In a country where all men are created equal with the inalienable rights to life, liberty and the pursuit of happiness, there seems to be an awful lot of gender inequality and economic and social misery in mid-19th century America. The oppressed, women, free laborers and slaves, are everywhere and the oppressors, depending on your point of view, are men, the ruling elite, capitalists, socialists and/or organized religion. Women, tired of second class citizenship, are demanding the vote and equal treatment under the law. Champions of the working class are calling for socialist revolution, a violent overthrow of capitalism. Others see all of this leading to anarchy and call for an even stronger government to keep the peace. The oppressed are everywhere.
Elizabeth Cady Stanton uses the wording of the Declaration of Independence to make her case that God has entitled women the right to vote and equal treatment under the law. She makes her most effective argument in comparing the rights of women to the rights of slaves. Stanton says the slave has no name other than the one assigned by his master. Women, she argues, also have no name, other than the one designated to them by marriage. Women and slaves have no right to their children. Women, like slaves, have no legal existence. “The prejudice of color, of which we hear so much, is no stronger than that against women.”(Cummings, 253) Stanton pledges the suffrage movement will use both the pulpit and the press to effect change at both the state and federal level.
THE WORKING CLASS
Orestus Brownson envisions violent revolution as ultimately freeing what he sees as America’s most oppressed people, the working class. He actually argues that slaves are better off than free laborers because their masters take care of their every need. Free laborers, on the other hand, have to fend for themselves in a capitalist economy that exploits them at every turn. “The laborer at wages has all the disadvantages of freedom and none of its blessings, while the slave, if denied blessings, is freed from the disadvantages.” (p. 225) Brownson sees an unholy alliance of organized religion and the ruling elite working hand in hand to keep the working class focused on the hereafter rather than the here and now. The system, he says, must be destroyed, including what he calls hereditary monarchy and hereditary nobility. A man’s power over his property ends when his life ends.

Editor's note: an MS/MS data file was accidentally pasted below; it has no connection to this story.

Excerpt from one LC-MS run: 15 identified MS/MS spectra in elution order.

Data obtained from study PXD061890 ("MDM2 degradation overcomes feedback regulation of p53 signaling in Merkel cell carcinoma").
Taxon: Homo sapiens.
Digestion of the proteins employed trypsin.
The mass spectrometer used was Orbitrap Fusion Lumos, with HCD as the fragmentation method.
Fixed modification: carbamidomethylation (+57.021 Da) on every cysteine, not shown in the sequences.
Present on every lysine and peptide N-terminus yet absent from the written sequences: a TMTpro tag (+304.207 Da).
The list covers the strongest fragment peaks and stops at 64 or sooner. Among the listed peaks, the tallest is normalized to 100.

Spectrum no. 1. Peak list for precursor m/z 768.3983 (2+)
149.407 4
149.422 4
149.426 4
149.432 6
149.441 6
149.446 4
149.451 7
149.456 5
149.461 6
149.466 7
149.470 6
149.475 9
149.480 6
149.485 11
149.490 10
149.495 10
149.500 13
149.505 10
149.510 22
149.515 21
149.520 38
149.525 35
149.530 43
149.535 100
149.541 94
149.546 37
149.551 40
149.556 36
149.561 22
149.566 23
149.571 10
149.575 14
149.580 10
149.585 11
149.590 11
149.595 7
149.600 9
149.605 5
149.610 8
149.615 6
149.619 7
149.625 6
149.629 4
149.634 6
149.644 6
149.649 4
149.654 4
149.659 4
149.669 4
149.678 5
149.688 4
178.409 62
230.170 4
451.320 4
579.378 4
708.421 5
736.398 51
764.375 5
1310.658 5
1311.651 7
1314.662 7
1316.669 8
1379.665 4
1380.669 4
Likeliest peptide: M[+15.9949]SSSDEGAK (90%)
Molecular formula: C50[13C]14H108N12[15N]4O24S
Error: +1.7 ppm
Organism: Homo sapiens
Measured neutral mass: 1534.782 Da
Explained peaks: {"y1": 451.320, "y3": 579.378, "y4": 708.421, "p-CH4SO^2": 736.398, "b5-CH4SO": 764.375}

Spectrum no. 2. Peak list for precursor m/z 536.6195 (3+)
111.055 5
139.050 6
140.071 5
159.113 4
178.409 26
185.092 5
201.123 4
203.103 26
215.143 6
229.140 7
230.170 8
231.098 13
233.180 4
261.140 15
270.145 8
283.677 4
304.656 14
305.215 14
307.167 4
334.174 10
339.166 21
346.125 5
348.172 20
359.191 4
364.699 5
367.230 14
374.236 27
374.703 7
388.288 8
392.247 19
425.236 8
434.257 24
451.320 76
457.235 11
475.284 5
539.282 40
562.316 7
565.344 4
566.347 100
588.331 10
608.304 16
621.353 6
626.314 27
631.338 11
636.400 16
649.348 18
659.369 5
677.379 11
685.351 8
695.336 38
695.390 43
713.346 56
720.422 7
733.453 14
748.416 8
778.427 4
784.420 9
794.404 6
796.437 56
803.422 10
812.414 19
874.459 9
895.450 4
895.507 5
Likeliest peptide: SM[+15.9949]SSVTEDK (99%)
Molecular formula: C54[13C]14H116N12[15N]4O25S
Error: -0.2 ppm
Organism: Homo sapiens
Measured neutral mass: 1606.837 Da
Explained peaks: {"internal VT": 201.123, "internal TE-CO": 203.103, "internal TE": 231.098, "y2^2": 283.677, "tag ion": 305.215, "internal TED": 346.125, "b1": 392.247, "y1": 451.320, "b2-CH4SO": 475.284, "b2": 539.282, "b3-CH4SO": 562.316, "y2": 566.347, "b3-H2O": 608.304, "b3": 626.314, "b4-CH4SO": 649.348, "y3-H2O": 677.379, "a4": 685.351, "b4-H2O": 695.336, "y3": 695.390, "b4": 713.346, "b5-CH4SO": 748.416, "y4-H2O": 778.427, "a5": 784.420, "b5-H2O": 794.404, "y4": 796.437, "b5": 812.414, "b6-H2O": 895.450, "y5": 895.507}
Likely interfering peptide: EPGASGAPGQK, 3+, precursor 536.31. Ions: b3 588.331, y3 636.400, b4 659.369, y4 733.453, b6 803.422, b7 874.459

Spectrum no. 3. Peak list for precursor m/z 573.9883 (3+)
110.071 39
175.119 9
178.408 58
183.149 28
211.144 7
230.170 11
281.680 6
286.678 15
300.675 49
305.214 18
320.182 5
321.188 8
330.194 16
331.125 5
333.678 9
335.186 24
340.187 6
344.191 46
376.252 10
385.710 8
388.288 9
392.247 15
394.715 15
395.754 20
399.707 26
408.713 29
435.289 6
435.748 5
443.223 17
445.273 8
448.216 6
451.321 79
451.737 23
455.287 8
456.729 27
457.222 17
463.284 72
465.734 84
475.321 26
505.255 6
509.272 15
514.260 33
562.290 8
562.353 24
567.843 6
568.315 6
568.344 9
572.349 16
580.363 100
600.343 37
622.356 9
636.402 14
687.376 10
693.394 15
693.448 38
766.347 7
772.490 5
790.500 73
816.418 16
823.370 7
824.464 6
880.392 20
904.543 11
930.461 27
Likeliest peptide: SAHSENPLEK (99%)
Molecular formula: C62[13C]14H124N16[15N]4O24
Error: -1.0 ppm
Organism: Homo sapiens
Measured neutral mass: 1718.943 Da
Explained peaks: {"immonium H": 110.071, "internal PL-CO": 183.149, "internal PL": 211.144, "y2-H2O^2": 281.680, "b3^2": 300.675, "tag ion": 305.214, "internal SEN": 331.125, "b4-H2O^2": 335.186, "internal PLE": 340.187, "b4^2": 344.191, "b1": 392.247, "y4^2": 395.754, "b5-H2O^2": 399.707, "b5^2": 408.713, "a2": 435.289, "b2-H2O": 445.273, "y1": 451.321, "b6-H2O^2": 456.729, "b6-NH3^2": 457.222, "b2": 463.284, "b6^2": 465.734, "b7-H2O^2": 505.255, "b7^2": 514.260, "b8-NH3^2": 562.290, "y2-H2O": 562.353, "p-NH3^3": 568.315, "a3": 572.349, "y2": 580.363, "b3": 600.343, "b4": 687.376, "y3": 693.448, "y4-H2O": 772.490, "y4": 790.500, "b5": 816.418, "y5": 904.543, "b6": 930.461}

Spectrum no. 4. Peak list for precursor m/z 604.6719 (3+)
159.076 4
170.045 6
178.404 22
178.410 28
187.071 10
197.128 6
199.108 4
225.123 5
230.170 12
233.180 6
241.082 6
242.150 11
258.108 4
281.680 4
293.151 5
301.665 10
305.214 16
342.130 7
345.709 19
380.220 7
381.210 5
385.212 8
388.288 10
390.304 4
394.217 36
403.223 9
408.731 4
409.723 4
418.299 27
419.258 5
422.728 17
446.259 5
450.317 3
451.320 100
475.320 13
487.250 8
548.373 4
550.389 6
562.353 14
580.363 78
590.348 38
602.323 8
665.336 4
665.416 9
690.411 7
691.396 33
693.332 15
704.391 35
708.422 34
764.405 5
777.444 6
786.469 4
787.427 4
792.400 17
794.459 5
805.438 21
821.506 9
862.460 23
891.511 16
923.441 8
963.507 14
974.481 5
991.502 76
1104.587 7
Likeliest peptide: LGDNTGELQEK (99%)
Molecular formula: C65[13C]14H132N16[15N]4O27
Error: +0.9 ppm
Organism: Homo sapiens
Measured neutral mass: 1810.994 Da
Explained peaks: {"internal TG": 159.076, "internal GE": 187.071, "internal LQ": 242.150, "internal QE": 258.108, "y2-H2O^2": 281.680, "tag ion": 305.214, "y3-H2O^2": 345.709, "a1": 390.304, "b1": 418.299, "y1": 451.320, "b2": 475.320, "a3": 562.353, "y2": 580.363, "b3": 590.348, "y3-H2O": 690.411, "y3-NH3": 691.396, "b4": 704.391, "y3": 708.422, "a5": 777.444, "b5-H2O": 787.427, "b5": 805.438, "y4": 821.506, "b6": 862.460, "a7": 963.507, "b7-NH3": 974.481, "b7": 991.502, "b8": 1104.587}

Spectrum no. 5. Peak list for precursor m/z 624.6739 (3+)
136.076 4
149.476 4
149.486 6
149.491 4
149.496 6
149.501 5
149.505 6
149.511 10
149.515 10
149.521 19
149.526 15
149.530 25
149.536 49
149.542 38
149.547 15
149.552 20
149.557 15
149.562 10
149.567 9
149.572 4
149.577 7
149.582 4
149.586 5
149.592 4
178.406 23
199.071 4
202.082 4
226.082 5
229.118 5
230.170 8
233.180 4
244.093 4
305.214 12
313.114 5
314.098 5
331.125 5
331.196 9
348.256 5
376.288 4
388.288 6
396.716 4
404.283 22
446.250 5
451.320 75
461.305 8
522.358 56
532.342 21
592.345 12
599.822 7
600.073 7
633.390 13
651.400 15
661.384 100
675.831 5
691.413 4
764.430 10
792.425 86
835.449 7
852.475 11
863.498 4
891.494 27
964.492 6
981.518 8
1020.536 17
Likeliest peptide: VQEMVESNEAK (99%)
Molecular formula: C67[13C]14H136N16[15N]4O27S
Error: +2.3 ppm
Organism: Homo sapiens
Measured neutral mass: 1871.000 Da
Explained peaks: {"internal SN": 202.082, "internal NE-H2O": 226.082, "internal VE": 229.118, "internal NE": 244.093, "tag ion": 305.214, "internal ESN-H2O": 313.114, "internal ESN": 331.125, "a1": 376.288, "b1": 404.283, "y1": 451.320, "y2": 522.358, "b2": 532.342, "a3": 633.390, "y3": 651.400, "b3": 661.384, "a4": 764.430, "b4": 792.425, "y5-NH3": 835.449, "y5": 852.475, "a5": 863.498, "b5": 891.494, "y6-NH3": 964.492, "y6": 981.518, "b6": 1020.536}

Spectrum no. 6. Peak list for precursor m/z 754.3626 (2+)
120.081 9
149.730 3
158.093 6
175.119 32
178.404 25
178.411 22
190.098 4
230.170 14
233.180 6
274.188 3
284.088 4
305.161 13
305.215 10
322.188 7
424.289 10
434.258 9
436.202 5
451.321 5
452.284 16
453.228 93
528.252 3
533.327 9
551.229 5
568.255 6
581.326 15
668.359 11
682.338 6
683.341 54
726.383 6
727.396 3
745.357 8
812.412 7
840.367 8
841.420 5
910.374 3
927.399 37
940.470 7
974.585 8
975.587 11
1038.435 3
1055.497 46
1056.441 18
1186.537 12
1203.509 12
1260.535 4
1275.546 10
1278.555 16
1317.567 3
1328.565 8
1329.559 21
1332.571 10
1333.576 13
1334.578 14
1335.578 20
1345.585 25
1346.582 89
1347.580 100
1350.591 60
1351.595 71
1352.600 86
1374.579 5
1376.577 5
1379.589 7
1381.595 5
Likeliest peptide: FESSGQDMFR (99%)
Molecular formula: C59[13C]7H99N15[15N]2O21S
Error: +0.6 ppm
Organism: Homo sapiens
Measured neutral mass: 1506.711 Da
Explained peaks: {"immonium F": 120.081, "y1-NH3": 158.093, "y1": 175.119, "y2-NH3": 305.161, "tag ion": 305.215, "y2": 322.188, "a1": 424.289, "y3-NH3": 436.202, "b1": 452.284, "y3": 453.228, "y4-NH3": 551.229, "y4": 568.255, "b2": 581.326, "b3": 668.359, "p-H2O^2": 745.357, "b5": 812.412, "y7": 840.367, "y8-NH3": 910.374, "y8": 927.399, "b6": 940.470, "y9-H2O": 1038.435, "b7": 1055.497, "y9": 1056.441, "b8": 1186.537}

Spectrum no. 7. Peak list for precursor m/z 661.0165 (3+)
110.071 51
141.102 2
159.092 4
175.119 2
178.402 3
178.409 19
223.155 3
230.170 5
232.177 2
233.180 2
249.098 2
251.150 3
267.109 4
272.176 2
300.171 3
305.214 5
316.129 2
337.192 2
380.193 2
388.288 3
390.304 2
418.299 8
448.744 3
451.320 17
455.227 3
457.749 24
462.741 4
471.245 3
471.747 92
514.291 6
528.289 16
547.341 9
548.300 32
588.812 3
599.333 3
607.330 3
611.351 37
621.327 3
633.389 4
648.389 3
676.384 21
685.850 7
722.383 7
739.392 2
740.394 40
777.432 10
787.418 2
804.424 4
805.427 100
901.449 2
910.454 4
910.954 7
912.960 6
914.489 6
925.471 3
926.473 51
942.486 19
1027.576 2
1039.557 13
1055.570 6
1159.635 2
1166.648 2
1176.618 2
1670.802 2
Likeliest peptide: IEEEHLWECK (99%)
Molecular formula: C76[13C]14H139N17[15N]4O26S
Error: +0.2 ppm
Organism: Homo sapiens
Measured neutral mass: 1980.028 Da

ALL OF US
George Fitzhugh believes we are all in this together. He says both North and South are engaged in a wage-slavery system. He agrees with Brownson that the free laborers are actually worse off than slaves because they are “overburdened with the cares of family and household, which makes his freedom an empty and delusive mockery.” (p. 277) Fitzhugh incredulously says because the slaves are not burdened with these worries, they are”the happiest, and, in some sense, the freest people in the world” (p. 278) Rather than socialist revolution, he advocates a return to a feudal society of virtually no property owners where a few rule over all.
What strikes me is how each argument attempts to diminish the cruelty and immorality of slavery. Stanton appears to see slavery only in the context of women’s rights. Both Brownson and Fitzhugh argue the slaves don’t really have it that bad. After all, they don’t have to worry about where the next paycheck is coming from or meeting mortgage payments. What a life!
Brownson’s call for an end to wealth inheritance brings to mind today’s arguments over the death taxes, the income gap and redistributing wealth. Is his approach too radical, or do you see some merit to it?